How Duncan Smith misled MPs on child poverty

The Work and Pensions Secretary claimed that "child poverty rose" under Labour; it fell by 800,000.

Iain Duncan Smith has acquired a reputation for playing fast and loose with the facts and he was up to his tricks again at Work and Pensions Questions in the Commons this afternoon. Towards the end of the session, he declared that "child poverty rose" under the last government. But as so often, the data tells a different story. Under Labour, child poverty fell from 3.4m in 1997 to 2.6m in 2010, a net reduction of 800,000 and the lowest figure since the mid-1980s.

While child poverty has fallen under the coalition to 2.3m (largely due to the overall drop in average household incomes, which resulted in a relatively higher poverty threshold), it is projected to rise by 600,000 by 2015-16 as the government's welfare cuts take full effect. As the IFS has noted, "Despite the impact of universal credit, the overall impact of reforms introduced since April 2010 is to increase the level of income poverty in each and every year from 2010 to 2020." The forecast rise will reverse all of the reductions that took place under Labour between 2000-01 and 2010-11. Rather than slandering the last government, Duncan Smith would do well to turn his attention to that.

Work and Pensions Secretary Iain Duncan Smith speaks at the Conservative conference in Manchester last month. Photograph: Getty Images.

George Eaton is political editor of the New Statesman.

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How tribunal fees silenced low-paid workers: “it was more than I earned in a month”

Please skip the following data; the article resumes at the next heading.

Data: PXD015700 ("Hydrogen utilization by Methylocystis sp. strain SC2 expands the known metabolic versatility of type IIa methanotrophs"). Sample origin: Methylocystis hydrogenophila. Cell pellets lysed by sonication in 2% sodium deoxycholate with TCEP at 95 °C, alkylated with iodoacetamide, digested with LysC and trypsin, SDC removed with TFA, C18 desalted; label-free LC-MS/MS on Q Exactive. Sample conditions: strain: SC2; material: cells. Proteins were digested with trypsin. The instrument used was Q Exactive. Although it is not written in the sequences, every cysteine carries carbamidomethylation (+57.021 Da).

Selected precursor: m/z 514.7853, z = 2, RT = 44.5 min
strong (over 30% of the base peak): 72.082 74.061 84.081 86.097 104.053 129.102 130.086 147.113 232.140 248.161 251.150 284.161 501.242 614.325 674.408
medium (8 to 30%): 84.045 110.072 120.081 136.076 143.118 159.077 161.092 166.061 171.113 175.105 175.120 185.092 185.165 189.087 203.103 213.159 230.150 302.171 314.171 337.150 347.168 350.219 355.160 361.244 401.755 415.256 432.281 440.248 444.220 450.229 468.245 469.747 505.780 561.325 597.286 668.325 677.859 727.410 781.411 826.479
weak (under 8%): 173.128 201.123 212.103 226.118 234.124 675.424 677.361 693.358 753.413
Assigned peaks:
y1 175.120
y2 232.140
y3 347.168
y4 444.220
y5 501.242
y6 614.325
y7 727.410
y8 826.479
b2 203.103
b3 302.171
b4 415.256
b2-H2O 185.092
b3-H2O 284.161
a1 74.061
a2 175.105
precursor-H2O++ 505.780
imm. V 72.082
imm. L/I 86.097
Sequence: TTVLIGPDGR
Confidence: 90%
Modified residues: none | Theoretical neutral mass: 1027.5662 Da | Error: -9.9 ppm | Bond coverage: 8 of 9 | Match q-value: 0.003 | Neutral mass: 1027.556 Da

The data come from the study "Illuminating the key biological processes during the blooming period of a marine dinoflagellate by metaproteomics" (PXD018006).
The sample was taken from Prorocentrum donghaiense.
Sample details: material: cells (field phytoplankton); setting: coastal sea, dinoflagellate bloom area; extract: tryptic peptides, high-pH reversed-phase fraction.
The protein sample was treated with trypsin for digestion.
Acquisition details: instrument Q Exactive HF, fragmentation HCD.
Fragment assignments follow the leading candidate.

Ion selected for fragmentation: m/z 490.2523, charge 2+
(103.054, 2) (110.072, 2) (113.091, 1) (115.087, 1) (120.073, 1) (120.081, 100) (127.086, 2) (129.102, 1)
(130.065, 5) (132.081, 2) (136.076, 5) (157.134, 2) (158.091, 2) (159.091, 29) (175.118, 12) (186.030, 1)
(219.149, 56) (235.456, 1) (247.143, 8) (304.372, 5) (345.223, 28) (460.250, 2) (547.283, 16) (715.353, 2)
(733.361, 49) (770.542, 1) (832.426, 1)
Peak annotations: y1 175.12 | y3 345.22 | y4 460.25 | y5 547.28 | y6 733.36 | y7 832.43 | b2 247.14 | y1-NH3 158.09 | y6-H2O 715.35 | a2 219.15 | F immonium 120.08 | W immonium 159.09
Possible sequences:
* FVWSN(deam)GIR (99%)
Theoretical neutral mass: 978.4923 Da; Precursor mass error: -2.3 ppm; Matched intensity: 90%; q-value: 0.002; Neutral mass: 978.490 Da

The government was forced to scrap them after losing a Supreme Court case.

How much of a barrier were employment tribunal fees to low-paid workers? Ask Elaine Janes. “Bringing up six children, I didn’t have £20 spare. Every penny was spent on my children – £250 to me would have been a lot of money. My priorities would have been keeping a roof over my head.”

That fee – £250 – is what the government has been charging a woman who wants to challenge their employer, as Janes did, to pay them the same as men of a similar skills category. As for the £950 to pay for the actual hearing? “That’s probably more than I earned a month.”

Janes did go to a tribunal, but only because she was supported by Unison, her trade union. She has won her claim, although the final compensation is still being worked out. But it’s not just about the money. “It’s about justice, really,” she says. “I think everybody should be paid equally. I don’t see why a man who is doing the equivalent job to what I was doing should earn two to three times more than I was.” She believes that by setting a fee of £950, the government “wouldn’t have even begun to understand” how much it disempowered low-paid workers.

She has a point. The Taylor Review on working practices noted the sharp decline in tribunal cases after fees were introduced in 2013, and that the claimant could pay £1,200 upfront in fees, only to have their case dismissed on a technical point of their employment status. “We believe that this is unfair,” the report said. It added: "There can be no doubt that the introduction of fees has resulted in a significant reduction in the number of cases brought."

Now, the government has been forced to concede. On Wednesday, the Supreme Court ruled in favour of Unison’s argument that the government acted unlawfully in introducing the fees. The judges said fees were set so high, they had “a deterrent effect upon discrimination claims” and put off more genuine cases than the flimsy claims the government was trying to deter.

Shortly after the judgement, the Ministry of Justice said it would stop charging employment tribunal fees immediately and refund those who had paid. This bill could amount to £27m, according to Unison estimates. 

As for Janes, she hopes low-paid workers will feel more confident to challenge unfair work practices. “For people in the future it is good news,” she says. “It gives everybody the chance to make that claim.” 

Julia Rampen is the digital news editor of the New Statesman (previously editor of The Staggers, The New Statesman's online rolling politics blog). She has also been deputy editor at Mirror Money Online and has worked as a financial journalist for several trade magazines.